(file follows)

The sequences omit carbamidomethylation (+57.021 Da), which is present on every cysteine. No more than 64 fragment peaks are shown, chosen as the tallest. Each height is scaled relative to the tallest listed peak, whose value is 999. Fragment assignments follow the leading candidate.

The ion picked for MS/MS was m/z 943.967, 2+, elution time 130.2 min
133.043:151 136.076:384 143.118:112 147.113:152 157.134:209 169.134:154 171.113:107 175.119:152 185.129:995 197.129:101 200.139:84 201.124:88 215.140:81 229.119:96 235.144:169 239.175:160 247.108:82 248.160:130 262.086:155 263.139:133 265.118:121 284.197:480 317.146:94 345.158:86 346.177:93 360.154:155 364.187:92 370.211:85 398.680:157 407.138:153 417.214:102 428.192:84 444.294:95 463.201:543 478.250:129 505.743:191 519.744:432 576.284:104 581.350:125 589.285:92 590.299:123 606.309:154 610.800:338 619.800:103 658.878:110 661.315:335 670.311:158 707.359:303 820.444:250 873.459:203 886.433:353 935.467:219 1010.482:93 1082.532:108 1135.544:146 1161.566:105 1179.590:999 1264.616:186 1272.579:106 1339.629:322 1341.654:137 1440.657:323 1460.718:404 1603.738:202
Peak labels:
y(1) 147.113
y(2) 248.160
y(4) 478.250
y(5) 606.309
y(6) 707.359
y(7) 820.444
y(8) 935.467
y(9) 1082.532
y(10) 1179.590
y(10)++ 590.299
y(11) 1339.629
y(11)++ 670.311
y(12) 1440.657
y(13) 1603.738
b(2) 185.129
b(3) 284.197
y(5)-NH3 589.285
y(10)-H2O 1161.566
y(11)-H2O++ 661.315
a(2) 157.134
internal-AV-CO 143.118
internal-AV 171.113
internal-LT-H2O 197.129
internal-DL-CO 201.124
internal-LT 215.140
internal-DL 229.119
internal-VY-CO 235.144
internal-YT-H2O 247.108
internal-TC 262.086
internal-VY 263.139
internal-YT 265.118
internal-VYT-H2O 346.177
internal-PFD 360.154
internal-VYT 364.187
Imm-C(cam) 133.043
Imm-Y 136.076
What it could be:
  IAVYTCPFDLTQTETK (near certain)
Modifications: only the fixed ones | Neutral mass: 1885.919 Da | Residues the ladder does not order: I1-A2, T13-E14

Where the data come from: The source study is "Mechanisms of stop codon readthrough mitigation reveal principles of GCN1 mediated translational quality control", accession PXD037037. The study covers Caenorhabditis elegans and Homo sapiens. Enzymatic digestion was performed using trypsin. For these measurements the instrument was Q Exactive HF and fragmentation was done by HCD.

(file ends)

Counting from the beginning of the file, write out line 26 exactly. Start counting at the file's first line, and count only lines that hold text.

internal-AV 171.113